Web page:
Whip until the egg whites have formed soft peaks and you can tip the bowl up without it all falling out. Only then do you start to add in the sugar, bit by bit.
You can see the whites becoming glossy
When everything has been whisked together and you have a mound of glossy, white fluffed up meringue mix, spoon it out onto the parchment or the silicone liner, making a circle as the base. Some people draw circles on the paper to make sure they get a proper circle but I never do. It’s a meringue for goodness sake… it is going to be pillowy and blowsy and laden with whipped cream. We aren’t talking architecturally precise. I like the organic look of it when it comes out – so very obviously not manufactured in an industrial complex.
Once you have the circle, you make a sort of blobbed wall around the edge with more spoonfuls of meringue. You are supposed to twirl each blob round with a cocktail stick to make little pointed swirls of meringue…. but….
And this is a big but.
Normally my meringues are fine. But normally I am not attempting to make then in a boiling hot kitchen on one of the hottest days of the year (31 degrees C) with lots of humidity.
Humidity is the killer of meringues. I waited until 8 at night in the hope the weather would break and the humidity lessen.. but it didn’t happen. I had to have the not-really pavlova ready for the next day. I had to get cracking.
Reasoning that it would be OK, if not as beautiful, I got on with it. Into the oven it went and the temperature was immediately turned down to 275 degrees F/140 degrees C/120 degrees fan assisted.
It was going to take an hour to cook and once that hour was up, the oven is switched off and the meringue left there overnight. That lets it dry out perfectly.
So, the next morning, I opened the oven to take out the base.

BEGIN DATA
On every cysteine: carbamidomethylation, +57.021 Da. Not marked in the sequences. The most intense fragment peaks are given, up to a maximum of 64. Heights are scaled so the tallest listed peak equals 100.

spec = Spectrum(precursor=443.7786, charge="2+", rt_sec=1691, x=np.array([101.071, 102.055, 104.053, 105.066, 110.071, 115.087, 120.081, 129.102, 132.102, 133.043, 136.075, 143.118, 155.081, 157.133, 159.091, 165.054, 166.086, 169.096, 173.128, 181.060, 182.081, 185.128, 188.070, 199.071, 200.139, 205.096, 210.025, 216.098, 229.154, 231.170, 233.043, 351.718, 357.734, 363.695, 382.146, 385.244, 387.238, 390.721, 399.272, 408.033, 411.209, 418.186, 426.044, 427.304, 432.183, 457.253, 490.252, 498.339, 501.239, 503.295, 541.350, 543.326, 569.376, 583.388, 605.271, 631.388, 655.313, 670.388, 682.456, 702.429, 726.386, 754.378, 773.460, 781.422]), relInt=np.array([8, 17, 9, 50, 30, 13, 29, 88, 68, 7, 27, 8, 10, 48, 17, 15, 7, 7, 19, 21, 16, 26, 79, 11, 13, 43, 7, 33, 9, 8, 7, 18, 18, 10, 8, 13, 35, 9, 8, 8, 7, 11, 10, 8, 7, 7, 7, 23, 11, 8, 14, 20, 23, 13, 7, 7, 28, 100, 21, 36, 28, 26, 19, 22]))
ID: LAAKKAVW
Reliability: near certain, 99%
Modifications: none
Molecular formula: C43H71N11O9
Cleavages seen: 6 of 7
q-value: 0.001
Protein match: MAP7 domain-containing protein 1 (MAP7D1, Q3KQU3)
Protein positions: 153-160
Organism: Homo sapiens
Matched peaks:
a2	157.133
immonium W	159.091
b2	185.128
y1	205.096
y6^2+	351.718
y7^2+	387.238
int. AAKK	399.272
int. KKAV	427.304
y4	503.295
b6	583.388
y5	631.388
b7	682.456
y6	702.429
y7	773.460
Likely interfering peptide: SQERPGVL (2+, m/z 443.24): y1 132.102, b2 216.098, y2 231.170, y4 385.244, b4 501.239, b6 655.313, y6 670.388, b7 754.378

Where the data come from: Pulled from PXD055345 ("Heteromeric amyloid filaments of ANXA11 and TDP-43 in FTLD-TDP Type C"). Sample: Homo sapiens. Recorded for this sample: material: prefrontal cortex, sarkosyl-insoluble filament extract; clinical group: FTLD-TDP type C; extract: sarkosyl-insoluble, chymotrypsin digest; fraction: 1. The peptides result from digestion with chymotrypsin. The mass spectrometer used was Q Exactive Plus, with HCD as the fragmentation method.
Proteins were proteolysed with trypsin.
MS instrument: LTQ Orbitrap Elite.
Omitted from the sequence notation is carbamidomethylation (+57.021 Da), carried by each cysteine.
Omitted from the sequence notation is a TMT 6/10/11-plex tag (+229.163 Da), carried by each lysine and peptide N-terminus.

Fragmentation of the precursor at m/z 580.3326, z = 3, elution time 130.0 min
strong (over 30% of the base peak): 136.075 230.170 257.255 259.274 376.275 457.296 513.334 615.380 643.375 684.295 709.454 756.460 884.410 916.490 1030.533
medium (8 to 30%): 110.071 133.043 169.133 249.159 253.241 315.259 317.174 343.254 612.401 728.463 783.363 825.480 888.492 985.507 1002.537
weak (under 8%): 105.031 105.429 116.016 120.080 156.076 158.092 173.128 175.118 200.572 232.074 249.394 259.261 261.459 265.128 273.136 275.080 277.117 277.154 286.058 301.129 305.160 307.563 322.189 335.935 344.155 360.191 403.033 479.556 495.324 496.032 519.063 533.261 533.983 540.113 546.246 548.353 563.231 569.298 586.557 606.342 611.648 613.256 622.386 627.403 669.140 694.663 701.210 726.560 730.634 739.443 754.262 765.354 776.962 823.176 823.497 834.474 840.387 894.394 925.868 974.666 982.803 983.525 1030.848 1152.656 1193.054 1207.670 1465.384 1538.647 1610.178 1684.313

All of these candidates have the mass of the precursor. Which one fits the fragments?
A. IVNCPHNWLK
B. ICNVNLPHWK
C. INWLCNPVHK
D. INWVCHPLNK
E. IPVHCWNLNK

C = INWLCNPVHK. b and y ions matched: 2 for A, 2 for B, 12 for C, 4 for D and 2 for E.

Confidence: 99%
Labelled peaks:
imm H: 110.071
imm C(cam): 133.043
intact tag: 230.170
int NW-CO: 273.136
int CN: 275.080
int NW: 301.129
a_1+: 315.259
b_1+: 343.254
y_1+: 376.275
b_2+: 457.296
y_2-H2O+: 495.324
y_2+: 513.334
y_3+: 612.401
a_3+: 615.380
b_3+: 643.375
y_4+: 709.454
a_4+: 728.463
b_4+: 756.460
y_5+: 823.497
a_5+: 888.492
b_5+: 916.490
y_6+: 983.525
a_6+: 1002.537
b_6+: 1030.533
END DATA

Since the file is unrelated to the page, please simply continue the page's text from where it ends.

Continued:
Ah. It was as I thought. As I knew really, when I first put it onto the baking sheet. Despite whisking and using my copper bowl that dratted hot and wet air had wreaked havoc. It was OK but it wasn’t billowing into crisp peaks of perfection.
It wasn’t the most beautiful meringue I have ever made but, what the heck. It was going to be the most delicious meringue I’d ever made and that’s what counts.
The next day was brighter and hotter than ever. I carefully peeled off the silicone paper and put the meringue onto a plate so I could take it to J’s house.
Once there, while he and N busied themselves with the barbecue, I spooned the delicious dulce lecheover the base of the meringue.
Just look at it….. thick and rich and caramelly
Next, great luscious spoonfuls of whipped cream
Then, pieces of delicious fudge scattered over the top….
And more whipped cream on that.
It was delicious. It was a triumph.
Which is more than you can say for the football.
England were out of the World Cup but the not-really pavlova was a winner. Not a scrap left. Depite it not being the most beautiful meringue base ever.
Don’t despair if your meringue isn’t perfect. Looks aren’t everything you know. Taste is.